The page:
1 de mai de 2013

O legado de Michael Pollan


Há poucos dias, o novo livro do meu jornalista preferido, Michael Pollan, chegou às livrarias nos Estados Unidos. Cooked é sobre o que o autor considera a melhor solução para os problemas alimentares no mundo ocidental: cozinhar. Ainda deve levar uns meses para o livro ser traduzido para o português (provavelmente será publicado aqui pela Intrínseca), mas em inglês já dá para encomendar via internet

Enquanto aguardávamos o lançamento, o editor Geoffrey Cannon publicou na revista World Nutrition a introdução do livro e convidou um monte de gente para escrever depoimentos sobre  o conjunto da obra do autor. A surpresa foi que eu também fui convidada a dar meu depoimento, e ele foi publicado na edição de maio, que saiu hoje. Como a revista é publicada online no formado PDF, reproduzo aqui o que eu escrevi. 
E não é que eu tô ficando internacional? 









When did I come across Michael Pollan?
In 2007. I was a reporter at Época, the weekly news magazine of Globo, the biggest media group in Brazil. At that time I wasn’t a columnist yet, but I was trying to write more pieces about healthy eating, so once in a while my boss would suggest some reading on the topic. I can’t remember exactly how The Omnivore’s Dilemma came to my desk, but I do remember how it hit me in irreversible ways. I had already read Eric Schlosser’s Fast Food Nation and Marion Nestle’s Food Politics, so I had a good idea of how the food system in the USA worked. More than this, Michael Pollan’s book connected things in a way that made me realize how far health journalism and writing in general in Brazil, is from seeing the whole picture.

What impressed me at that time?
He has left his desk to write that book, something my colleagues and I have little scope to do before writing a report. I envy the amount of research he has done, the number of places he has travelled to, the scientific knowledge he has accumulated, and his capacity to understand the reality so deeply that he can deconstruct the kind of discourse we are accustomed to absorb from fragmented media. And he never does this in a pedantic or dull way. His writing is always clear, easy and irresistible. When you read his books you are likely to be convinced.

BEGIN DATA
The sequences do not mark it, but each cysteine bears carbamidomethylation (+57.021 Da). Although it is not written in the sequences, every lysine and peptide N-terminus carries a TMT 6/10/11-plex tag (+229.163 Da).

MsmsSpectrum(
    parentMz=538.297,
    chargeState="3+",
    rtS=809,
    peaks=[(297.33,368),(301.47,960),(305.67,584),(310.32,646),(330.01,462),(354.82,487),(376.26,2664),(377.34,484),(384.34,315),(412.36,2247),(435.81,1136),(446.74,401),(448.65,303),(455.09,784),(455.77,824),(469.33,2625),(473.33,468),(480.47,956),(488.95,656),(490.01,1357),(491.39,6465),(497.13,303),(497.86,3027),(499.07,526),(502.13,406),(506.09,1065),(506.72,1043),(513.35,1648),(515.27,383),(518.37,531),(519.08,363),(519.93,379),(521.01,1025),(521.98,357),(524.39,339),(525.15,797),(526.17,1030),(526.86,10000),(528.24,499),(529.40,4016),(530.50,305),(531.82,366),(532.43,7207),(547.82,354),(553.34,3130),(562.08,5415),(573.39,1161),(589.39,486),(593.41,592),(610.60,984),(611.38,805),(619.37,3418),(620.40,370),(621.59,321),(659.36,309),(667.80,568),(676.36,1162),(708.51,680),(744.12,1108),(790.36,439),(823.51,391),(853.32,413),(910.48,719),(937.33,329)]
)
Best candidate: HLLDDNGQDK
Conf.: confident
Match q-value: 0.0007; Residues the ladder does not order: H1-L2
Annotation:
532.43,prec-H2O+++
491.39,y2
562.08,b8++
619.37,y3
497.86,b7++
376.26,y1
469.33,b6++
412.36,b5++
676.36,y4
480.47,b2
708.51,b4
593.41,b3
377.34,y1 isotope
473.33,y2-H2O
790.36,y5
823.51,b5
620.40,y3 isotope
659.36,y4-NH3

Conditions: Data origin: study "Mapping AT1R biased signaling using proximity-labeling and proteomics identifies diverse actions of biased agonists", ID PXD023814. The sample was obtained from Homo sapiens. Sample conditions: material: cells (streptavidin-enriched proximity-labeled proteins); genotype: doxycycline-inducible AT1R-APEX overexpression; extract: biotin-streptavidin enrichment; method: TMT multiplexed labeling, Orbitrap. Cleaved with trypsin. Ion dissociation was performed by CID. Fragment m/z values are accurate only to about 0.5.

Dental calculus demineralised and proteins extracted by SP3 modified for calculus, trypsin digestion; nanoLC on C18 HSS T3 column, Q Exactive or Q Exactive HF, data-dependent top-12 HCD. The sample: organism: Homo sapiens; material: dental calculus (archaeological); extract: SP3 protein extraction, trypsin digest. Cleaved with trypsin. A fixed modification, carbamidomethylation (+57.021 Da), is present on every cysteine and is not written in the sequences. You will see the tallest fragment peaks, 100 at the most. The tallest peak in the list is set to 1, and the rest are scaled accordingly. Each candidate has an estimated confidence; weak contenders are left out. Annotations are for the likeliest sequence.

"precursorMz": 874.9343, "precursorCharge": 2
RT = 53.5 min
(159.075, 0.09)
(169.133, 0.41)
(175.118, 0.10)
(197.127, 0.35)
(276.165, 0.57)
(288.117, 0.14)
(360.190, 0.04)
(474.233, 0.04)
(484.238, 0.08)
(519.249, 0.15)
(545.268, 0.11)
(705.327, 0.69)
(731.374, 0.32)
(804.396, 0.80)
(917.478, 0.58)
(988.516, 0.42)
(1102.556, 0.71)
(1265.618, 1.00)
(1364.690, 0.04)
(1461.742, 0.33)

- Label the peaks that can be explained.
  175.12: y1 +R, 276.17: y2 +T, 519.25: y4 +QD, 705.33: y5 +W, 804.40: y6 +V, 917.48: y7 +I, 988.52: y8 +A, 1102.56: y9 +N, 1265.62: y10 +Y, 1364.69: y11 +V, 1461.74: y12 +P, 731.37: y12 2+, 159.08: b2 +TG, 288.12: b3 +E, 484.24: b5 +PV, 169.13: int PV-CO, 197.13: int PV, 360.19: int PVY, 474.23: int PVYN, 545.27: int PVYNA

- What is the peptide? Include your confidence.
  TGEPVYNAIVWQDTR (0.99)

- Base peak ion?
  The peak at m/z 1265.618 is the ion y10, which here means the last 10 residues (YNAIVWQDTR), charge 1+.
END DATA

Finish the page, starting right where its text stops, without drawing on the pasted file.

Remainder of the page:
Rate his work and impact
After reading The Omnivore’s Dilemma, I had to follow his work, which became the most important reference to the kind of journalism I wished to do as a professional interested in public health. This was not easy to do from where I was then. Investigative health journalism is not exactly the kind of thing the Brazilian media is asking (or paying) us to do. But when I talked with nutritionists who value and quote Michael Pollan, I knew he is not only a great journalist: he is one of the strongest voices of a movement for the rescue of people’s awareness. He is the one showing us that we are what we know about what we eat.

Has his work changed my own work and if so, how?
His work has shown me that I can be a journalist with a cause, and that this combination of roles was something to be pursued. So I decided to go back to university and look for different ways to bring our message to the audience. Maybe the mainstream media was not the best place to do it, I thought, as Big Food is one of its main sponsors. Currently I am not employed in any media company. I write for magazines as a freelancer and publish my own stories in my blog while I search for people and organisations that I can consider allies for future projects.

Which of his publications do I most recommend?
The Omnivore’s Dilemma is the one I consider the most complete, and I strongly recommend it for all those who seek to really know what’s going on. In Defense of Food goes more straight to the point, and Food Rules is the synthesis of his advice, which may be a good start for those who just want to know what to do, not so much why.

2 comentários:

Joel Fridman disse...

Sua fama já te precede, Fran.
Parabéns.

Francine Lima disse...

Joel, seu lindo! Obrigada pelo mimo.
Beijocas